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Board Diversity Varies Based on Leadership Roles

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October 16, 2017

As investors increase their focus on board composition, and gender diversity in particular, public boards are seeing greater pressure to recruit more women. According to recent editions of the Equilar Gender Diversity Index (GDI), approximately 25% of directors added to Russell 3000 (R3K) boards have been women so far in 2017, up almost three percentage points from 2016, and almost seven percentage points from 2014. In addition, the percentage of R3K boards with no women was 21.7% in Q2 2017, compared to 30.8% in 2014. These data points suggest that board leaders are beginning to respond, albeit slowly, to investors’ magnified scrutiny. Given the intensified focus from institutional shareholders such as State Street and BlackRock in 2017, which have shown action by voting against nominating and governance (nom-gov) committee chairs and members when there are no women on the board, the paace may accelerate.

However, some would say that progress is not occurring fast enough. When pressure is applied from investors, it often falls upon nom-gov committee chairs, who are tasked with assessing board composition and recruiting new directors to provide missing skills, experience and/or perspectives. As a consequence, the scope and responsibility of these roles have expanded. Similarly, the lead independent director position, which is commonly filled by the same individual serving as nom-gov chair, has recently evolved as well. Most often the lead independent director role exists when the CEO-chair is a combined position, and the lead director is expected to represent shareholder concerns by facilitating sessions of independent board members and challenging executive management on issues important to investors.

A recent Equilar study found that 33.8% of nom-gov committees in the Equilar 500 were led by either the chairman of the board or lead director. (The Equilar 500 includes the 500 largest U.S.-headquartered or listed companies by revenue, weighted to approximate other, similar large-cap indices.) Of those, the lead director was the nom-gov chair more than three-quarters of the time. Similar patterns also appeared in the Russell 3000. Among R3k boards with a nom-gov committee, 27.7% of these committees were led by either the chairman of the board or lead director, and about 65% of those had the lead director, not the chairman, as the one heading the committee.



Having the lead director chair the nom-gov committee correlates with more gender diversity, according to the study. Boards with a combined lead director-nom-gov committee chair role had over two percentage points more women at the median than their chairman-nom-gov committee chair counterparts in the Equilar 500. The median female percent of all Equilar 500 boards with nom-gov committees, regardless of who chaired them, fell in the middle of those two groups’ medians. In the R3K, the difference was more stark. Boards with a lead director serving as nom-gov committee chair had more than four percentage points higher representation of women at the median than those with a chairman leading the committee. Just as with the Equilar 500, the median female representation of all R3K boards landed in between those medians.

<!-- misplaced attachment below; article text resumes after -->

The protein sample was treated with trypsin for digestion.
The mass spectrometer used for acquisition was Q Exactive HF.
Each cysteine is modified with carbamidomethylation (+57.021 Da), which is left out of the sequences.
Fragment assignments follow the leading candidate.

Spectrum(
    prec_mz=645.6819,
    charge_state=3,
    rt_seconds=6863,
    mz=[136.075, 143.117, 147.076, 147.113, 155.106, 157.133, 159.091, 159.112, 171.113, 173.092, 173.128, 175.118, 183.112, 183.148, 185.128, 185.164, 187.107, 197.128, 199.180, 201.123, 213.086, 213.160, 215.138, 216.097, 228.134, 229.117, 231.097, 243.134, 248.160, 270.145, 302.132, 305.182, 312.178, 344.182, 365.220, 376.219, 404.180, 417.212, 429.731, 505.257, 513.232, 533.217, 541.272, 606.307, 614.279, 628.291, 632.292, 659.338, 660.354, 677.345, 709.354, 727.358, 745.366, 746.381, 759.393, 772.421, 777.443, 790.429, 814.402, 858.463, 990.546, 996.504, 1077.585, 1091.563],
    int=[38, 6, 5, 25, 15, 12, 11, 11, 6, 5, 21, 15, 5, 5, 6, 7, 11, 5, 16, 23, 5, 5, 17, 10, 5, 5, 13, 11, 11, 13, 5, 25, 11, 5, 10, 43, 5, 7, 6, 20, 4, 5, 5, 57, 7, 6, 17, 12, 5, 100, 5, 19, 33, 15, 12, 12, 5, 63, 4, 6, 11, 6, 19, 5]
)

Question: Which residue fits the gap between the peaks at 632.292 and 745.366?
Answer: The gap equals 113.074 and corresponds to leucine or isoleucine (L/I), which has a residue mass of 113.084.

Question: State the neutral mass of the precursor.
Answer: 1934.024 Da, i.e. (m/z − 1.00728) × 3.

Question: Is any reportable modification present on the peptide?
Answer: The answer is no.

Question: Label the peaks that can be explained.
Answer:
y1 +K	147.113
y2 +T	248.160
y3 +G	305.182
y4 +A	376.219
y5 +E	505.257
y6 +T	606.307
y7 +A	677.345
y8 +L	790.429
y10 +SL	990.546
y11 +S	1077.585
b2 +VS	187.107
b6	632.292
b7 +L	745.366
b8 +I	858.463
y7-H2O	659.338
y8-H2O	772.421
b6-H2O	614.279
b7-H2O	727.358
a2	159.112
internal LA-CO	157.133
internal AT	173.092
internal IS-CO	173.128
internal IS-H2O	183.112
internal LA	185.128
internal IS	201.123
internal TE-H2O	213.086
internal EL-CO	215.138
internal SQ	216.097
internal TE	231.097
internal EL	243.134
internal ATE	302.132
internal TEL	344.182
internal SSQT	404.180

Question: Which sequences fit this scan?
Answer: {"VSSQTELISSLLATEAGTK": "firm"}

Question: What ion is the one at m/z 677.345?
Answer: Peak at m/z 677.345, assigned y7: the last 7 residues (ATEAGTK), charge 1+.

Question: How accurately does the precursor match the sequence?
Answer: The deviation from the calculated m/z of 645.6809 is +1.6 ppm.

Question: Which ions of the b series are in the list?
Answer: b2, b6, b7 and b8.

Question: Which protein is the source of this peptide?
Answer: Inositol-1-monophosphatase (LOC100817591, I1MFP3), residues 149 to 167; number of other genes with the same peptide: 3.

There are many potential reasons for this difference in gender diversity. One could be that boards with actively involved lead directors are generally more responsive to their investors and more open to adopting other governance best practices. Strong shareholder influence could simply be driving boards to both select their lead director as nom-gov chair and to recruit more women. In contrast, boards with a chairman who also leads the nom-gov committee may have more centralized leadership and less shareholder representation. There might even exist a correlation with management-board overlap and management stock ownership. If a company’s executives control the board and proxy voting results then they could more easily put the chairman in charge of the nom-gov committee and ignore investors’ grievances with their gender composition.

Another factor might have to do with female board leadership trends—women are more likely to be lead director than to be chairman, and more likely to chair the governance committee than the audit or compensation ones, according to the recent Equilar report, Board Composition and Director Recruiting Trends. A board with a woman acting as both lead director and nom-gov chair may be more likely to recruit female directors than a board with a male serving as both chairman and nom-gov chair.

In the context of evolving shareholder activism, the lead director and nominating-governance chair have become important and closely scrutinized roles. Whether their consolidation is fueling greater female representation in the boardroom, or the other way around, remains unclear. Regardless, it will be interesting to see how the trend of growing board refreshment and gender diversity affects board and committee leadership patterns, and vice versa.

For information regarding the studies referenced in this post and to purchase the underlying datasets, or to learn more about Equilar’s Research Services, please contact the Equilar research team at


Andrew Abeles, Research Analyst at Equilar, authored this post. Please contact Dan Marcec, Director of Content & Communications, at for more information on Equilar research and data analysis.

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